Story By JOHN LETASKY Of Gazette Staff
When he's not teaching mathematics, coaching football or track or being a husband and dad, Sean Joyce is busy with the National Guard.
The Billings Skyview teacher and coach is a member of the Montana Army National Guard and serves in the 1-190 FA Battalion Unit. He is a fire direction officer and detachment commander for a field artillery unit in Sidney.
Joyce's unit shoots M198 Howitzer cannons. If they were called to serve active duty in Iraq or Afghanistan, it would be in general reinforcing support.
Joyce usually participates in drills with his unit once a month and for two weeks during the summer. However, this past year he was in Fort Sill, Okla., for a field artillery officer basic course from February through July. Joyce wasn't in Fort Sill due to the recent war on terrorism; rather, it was training needed so he could achieve promotions as an officer.
The entire faculty and student body at Skyview was receptive to Joyce when he returned this year and supported him when he left.
"They are very supportive and understanding of my commitment, and I appreciate their backing," he said.
Not only was the Skyview community supportive of Joyce, but so was his family. Joyce and his wife, Sarina, who works for Western Security Bank, have been married almost two years and live in the Heights. They have two boys, Brandon and Jaden.
"It was quite a sacrifice (being in Oklahoma)," Joyce said. "My wife did a great job during my absence."
For the time being, Joyce said, he didn't believe his unit would be called to serve overseas anytime soon.
"We always train to be ready, and, if we get the call I'll answer it," he said.
"I take a lot of pride in my state and my country and feel strongly about defending the strength of our nation."
Doing his part as a teacher, Joyce will answer questions from pupils who approach and ask him about being involved in the National Guard.
"Any time a student approaches me, I sit down and talk about everything it's offered me in my life and try to help them see what it could do for them," he said.
You have free articles remaining.
When Joyce returned to Skyview after his time in Oklahoma, the 30-year-old picked up where he left off and again started teaching calculus and coaching defensive ends on the football field. However, Joyce has no plans to become a head coach himself one day.
He also is an assistant track coach and is just too busy.
"Right now I'm comfortable with the role I serve with our team," he said. "To tell you the truth, right now I don't have the time available where I could dedicate myself to be a good head coach."
Joyce attended Skyview as a student and graduated from the school in 1991. He was on the Falcons varsity team for two seasons as an offensive guard and defensive tackle. Joyce then attended school at Carroll College, graduating in 1996. He played offensive guard at Carroll.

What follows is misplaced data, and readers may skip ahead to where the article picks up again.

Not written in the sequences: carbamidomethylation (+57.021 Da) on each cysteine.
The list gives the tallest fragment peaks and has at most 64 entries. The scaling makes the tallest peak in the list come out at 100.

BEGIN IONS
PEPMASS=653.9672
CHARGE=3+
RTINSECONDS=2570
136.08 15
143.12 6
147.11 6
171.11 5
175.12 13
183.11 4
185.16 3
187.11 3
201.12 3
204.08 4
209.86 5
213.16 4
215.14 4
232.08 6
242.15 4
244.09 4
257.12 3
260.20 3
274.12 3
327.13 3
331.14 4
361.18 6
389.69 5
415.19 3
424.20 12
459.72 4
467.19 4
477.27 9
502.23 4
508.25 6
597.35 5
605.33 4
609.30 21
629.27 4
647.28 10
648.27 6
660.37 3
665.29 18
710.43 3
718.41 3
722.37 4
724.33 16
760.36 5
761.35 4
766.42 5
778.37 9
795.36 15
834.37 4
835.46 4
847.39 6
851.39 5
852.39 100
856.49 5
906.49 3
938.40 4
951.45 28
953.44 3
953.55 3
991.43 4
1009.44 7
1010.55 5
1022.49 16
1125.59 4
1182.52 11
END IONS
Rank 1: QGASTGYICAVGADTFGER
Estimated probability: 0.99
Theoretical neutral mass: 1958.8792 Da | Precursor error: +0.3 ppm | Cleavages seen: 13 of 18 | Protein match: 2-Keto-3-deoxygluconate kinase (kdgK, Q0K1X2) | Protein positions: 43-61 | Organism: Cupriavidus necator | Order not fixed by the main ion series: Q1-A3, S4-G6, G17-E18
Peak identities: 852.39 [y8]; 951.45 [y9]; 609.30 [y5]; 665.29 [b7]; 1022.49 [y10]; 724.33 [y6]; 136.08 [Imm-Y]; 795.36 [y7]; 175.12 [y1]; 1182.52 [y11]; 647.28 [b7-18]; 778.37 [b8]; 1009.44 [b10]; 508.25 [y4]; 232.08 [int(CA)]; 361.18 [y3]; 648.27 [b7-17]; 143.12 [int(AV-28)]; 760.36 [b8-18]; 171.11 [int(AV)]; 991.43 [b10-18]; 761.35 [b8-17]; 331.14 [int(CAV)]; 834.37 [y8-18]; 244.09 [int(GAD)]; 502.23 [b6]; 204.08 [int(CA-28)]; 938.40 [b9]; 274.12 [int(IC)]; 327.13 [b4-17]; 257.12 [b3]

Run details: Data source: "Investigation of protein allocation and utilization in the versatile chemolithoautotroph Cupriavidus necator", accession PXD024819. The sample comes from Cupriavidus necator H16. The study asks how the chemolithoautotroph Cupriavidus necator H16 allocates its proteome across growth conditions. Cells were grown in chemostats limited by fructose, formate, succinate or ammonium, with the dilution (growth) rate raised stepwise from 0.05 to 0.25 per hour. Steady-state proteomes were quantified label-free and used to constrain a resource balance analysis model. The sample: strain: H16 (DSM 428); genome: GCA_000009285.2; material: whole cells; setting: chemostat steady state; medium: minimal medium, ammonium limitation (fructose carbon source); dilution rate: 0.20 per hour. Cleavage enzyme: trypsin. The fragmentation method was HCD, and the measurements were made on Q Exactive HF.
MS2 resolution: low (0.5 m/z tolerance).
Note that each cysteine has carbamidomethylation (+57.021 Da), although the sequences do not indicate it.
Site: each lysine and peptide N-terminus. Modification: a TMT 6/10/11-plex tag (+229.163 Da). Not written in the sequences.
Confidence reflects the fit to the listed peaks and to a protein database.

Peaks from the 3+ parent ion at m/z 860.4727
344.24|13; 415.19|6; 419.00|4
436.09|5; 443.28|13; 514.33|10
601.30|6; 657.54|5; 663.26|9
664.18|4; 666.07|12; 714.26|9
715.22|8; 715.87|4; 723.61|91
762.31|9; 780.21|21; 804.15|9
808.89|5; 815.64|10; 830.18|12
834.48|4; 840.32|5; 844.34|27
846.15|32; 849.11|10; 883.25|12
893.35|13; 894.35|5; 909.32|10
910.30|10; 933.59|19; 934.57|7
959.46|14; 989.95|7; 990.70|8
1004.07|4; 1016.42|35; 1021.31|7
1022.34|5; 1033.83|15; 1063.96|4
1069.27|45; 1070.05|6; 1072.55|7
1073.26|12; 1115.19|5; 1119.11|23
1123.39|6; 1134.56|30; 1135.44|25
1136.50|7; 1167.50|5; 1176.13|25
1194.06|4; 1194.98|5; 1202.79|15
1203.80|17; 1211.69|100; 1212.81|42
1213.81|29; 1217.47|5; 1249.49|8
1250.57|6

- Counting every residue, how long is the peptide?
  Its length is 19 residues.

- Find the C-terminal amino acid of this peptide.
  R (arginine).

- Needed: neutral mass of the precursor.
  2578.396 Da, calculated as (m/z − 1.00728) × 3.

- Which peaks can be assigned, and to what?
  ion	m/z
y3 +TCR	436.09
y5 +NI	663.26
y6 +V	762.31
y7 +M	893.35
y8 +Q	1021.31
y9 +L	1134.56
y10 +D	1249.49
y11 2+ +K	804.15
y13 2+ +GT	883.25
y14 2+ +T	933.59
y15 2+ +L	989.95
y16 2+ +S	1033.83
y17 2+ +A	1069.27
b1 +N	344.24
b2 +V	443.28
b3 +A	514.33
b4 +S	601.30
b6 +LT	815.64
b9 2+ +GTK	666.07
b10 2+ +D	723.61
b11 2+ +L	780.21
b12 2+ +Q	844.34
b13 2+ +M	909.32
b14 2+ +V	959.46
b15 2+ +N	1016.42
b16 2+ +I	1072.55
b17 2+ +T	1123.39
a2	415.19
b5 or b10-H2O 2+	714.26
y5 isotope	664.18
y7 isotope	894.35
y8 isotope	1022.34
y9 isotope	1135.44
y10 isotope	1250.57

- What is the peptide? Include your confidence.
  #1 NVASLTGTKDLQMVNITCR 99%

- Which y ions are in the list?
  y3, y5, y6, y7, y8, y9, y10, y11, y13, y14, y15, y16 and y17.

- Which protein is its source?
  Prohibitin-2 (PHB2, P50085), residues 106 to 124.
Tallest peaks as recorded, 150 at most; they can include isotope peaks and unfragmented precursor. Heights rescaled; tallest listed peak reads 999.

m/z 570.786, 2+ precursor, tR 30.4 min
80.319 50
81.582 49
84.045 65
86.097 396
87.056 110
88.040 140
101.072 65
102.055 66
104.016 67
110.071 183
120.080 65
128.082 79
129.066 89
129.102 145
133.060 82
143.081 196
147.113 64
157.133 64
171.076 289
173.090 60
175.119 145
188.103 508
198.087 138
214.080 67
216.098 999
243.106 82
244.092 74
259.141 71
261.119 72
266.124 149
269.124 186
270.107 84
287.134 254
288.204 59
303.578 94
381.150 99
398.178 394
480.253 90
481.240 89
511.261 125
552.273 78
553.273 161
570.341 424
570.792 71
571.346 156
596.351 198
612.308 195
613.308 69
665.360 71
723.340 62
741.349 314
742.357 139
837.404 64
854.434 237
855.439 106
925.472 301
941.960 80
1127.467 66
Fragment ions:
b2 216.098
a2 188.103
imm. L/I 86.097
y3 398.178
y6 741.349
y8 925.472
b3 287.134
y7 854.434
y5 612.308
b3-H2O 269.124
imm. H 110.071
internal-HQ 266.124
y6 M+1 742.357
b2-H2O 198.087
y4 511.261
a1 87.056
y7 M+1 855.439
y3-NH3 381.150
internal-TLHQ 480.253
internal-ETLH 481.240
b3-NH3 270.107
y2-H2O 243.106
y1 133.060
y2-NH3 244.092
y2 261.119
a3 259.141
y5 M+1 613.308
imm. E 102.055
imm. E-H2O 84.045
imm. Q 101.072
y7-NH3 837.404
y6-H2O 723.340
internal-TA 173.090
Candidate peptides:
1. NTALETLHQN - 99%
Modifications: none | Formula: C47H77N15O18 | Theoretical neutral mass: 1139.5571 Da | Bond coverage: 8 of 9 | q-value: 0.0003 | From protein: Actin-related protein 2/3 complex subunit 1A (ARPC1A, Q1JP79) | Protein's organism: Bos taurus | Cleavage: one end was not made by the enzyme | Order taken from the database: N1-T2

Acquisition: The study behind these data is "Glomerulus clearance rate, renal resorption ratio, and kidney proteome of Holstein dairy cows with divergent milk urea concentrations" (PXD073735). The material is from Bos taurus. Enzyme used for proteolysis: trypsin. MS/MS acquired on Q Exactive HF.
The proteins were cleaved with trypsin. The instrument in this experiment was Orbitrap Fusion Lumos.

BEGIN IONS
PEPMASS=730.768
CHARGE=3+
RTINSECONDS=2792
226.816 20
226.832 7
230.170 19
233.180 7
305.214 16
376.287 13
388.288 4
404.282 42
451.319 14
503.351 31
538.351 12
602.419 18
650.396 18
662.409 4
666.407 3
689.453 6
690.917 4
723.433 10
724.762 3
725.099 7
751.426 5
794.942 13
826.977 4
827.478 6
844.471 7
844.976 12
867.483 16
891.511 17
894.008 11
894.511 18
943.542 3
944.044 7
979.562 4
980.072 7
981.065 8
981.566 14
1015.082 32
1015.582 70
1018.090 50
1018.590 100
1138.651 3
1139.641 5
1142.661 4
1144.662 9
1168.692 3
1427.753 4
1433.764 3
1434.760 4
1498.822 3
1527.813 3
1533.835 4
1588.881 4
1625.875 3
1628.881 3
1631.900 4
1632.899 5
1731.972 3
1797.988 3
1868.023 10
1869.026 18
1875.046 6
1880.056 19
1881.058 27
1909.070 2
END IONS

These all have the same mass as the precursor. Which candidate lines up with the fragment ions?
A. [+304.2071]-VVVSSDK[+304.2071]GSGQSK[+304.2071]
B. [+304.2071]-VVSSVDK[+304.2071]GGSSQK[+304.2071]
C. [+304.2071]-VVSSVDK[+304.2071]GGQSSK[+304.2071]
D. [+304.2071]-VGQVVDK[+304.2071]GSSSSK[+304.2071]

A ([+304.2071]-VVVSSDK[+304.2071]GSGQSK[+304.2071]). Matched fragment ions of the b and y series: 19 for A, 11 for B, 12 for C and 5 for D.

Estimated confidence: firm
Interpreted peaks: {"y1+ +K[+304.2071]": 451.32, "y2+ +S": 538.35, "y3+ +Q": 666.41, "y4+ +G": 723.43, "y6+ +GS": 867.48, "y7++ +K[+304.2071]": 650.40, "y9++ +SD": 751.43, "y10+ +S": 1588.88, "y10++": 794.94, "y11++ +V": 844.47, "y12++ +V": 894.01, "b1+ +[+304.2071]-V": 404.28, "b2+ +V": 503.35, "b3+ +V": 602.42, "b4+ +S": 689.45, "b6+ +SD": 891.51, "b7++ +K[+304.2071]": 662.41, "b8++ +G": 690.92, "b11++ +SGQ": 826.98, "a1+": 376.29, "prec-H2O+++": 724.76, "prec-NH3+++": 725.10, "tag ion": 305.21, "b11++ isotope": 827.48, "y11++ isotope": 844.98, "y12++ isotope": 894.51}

Joyce is a high-school coach because he has a passion for the game.
"The main reason I coach is I love the game of football, and it's a great way to stay around the game," he said. "It's the second-best thing to playing."
After losing at Bozeman in week one 34-14, the Falcons have responded well. The Falcons went to Missoula and downed Sentinel, 37-7, and then downed Great Falls Russell, 35-14, and Billings Senior 26-9 at Daylis Stadium.
"That's all a credit to the kids and their willingness to pull themselves up and not accept defeat," Joyce said.
Before landing at Skyview, he taught high school for a half-year at Kemmerer, Wyo. He was then at Butte Central High School for two years and coached football, track and basketball.
But, at heart, Joyce was always a Falcon.
"I guess I always made it a personal goal to end up back at Skyview because I had a real positive experience during my high-school years," Joyce said. "It feels good to give something back to the school that gave me a good background."
Joyce said there is little difficulty in coming back to teach and write out problems on the marker board at a school where he once sat behind a desk and listened to lectures.
"To tell you the truth, it's pretty comfortable," he said. "I had a good relationship with all my teachers as I went through high school. And I think my knowing them to begin with made them a little more welcoming and willing to help out."
As a math teacher, Joyce has had pupils ask him how this problem or this equation fits into the real world. Joyce explained that maybe not all the formulas will fit into every student's future life, but math teaches people how to work out difficulties and problems that arise.
"It challenges you to use your higher-level thinking skills in problems that may surface in your own life," he said. "You've got to get all your information gathered and sorted out, and then you go on with your problem-solving skills."
And, just briefly looking at Joyce's life, it's easy to see he employs those problem-solving skills well.